“Extinction events can and will happen again,” states High Priest vocalist Tyler Hefner. “We are not excluded from that never-ending cycle.”
Hefner is discussing the themes of “World Eraser” – the bruising opener on High Priest’s new EP Grail Sludge – so it’s not like he shares these apocalyptic ruminations unprompted. I first heard the Virginian pit-stirrers at a Philadelphia gig at Century, tucked in the middle of a nine band lineup. My 65 year-old mother had never attended a metal show, and requested while visiting that we go see a band that would make her “shake her hair,” as my father calls headbanging. While she didn’t note High Priest’s agile riffs invoke Brian Izzi’s work with Trap Them, or that their grimy hardcore would feel at home on A389 Records, she thought the music was powerful, intense, and had a good (D-)beat. The crushers played during that set are now on Grail Sludge, a 4-track attack of barbed grind, breakdowns, and the best kind of bad vibes.
Whether it’s exploring the multitudes of outer space and inner self (“Perpetual Decline”) or fixating on the inevitability of death (“Fever Dreams”), Grail Sludge slugs it out with high concepts without sacrificing urgency and energy. Across 14 minutes, High Priest scream about the unanswerable questions we all face – 65 year-old James Taylor fans and their Carcass back-patched sons alike. With a tour coming later this year, High Priest will be slicing through the south, bringing a storm of disquieting anthems that will be anything about quiet.
Below, check out vocalist Tyler Hefner’s thoughts on mortality, driving in Jersey, and avoiding winter. But first, choose wisely and press play on High Priest’s Grail Sludge below.
How did the members of High Priest meet?
Tyler Hefner: Most of us met in high school about a thousand years ago, and have been in about just as many bands. [Bassist] Don and [drummer] James [Williamson] are brothers, and I met Bobby [Hamilton, guitars] on a B9 board thread shortly after moving back to Virginia in 2008.
What were the band’s goals when you formed in 2014?
TH: We really just wanted to create and write music with our friends and have something for the homies to bang their heads to. Getting into the studio, and seeing all kinds of different people react to our music – while playing locally and going on little tours when our schedule allows – has been both rewarding and humbling.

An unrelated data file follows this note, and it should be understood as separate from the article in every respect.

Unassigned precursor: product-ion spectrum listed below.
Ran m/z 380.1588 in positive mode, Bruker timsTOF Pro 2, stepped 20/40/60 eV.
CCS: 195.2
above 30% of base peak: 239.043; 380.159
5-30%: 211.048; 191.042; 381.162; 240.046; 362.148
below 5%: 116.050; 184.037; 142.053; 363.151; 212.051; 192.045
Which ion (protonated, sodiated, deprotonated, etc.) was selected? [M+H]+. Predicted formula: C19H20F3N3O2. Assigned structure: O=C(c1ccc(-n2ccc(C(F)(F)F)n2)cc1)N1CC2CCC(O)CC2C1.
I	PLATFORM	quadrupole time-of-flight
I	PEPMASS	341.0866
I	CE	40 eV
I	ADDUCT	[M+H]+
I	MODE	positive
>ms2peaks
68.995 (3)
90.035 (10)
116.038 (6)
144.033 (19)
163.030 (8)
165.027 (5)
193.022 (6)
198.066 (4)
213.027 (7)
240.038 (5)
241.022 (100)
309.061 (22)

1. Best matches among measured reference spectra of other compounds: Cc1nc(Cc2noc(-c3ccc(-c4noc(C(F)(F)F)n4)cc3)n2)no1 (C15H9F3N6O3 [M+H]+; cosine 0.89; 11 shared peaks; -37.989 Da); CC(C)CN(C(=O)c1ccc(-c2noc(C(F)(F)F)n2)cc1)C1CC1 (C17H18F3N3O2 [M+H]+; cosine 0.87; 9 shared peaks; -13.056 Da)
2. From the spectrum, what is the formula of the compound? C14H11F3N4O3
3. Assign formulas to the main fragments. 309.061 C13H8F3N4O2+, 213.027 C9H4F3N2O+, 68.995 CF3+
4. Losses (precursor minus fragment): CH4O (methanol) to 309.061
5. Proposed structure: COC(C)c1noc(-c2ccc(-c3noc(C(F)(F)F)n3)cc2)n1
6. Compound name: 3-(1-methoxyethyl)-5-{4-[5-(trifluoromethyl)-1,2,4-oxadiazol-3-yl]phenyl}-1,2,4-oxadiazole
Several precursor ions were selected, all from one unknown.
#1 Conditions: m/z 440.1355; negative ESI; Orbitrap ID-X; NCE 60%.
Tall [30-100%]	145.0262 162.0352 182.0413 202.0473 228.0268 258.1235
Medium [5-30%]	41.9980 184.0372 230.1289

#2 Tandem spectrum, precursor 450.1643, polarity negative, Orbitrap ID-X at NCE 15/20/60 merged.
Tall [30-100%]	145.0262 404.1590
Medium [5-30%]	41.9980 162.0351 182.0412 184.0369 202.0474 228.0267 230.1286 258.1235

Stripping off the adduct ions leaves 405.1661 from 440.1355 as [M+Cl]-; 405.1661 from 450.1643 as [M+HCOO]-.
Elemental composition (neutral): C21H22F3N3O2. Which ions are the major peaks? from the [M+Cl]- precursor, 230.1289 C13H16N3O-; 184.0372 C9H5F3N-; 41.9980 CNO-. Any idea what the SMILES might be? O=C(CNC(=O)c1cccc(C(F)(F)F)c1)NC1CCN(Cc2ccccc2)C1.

How do you think the band has changed since the release of your eponymous EP in 2015?
TH: We think the biggest difference is how we’ve refined and rounded out or sound. Tweaks with tone, changing instrument brands, and having a full understanding of how each member writes and works has really shone through with this latest release.
The EP features some striking artwork from Dylan Garrett Smith. What was the concept you proposed to him for the cover?
TH: We sent him Grail Sludge and an idea and he ran with it and absolutely stayed. The basic concept behind the art is that there are no gods or masters, we are all children of the Earth, and will return to Her upon death.
Hefner on “Perpetual Decline”:
TH: It’s the idea that Space is ever-expanding and the daunting vastness is incomprehensible. Gazing into oneself gives off the same unease as staring into the vast expanse of the Void.
Hefner on “Grail Sludge”:
TH: Kind of challenges the idea behind the art. Are we sure there aren’t any Gods or Masters? The concepts of both are too massive for either side to have definite proof.
Hefner on “Fever Dreams”:
TH: One’s mortality often challenges that of a being with a finite existence. Trying to escape Death will only lead to madness, as he cannot be controlled.
I understand you’re putting together a tour through the South, and you’ve been playing a bunch of shows outside VA. What have been some memorable gigs or incidents you’ve had on the road?
TH: Yeah, we’re trying to miss this cold weather Virginia usually gets pounded with every year. Cold sucks. Our personal favorite was the Montclair, NJ show we played at The Meatlocker. Driving through Jersey ultimately blows, but once we got there it was awesome. The venue was this dope, sketchy-ass basement and the lineup was killer. Can’t wait to play there again!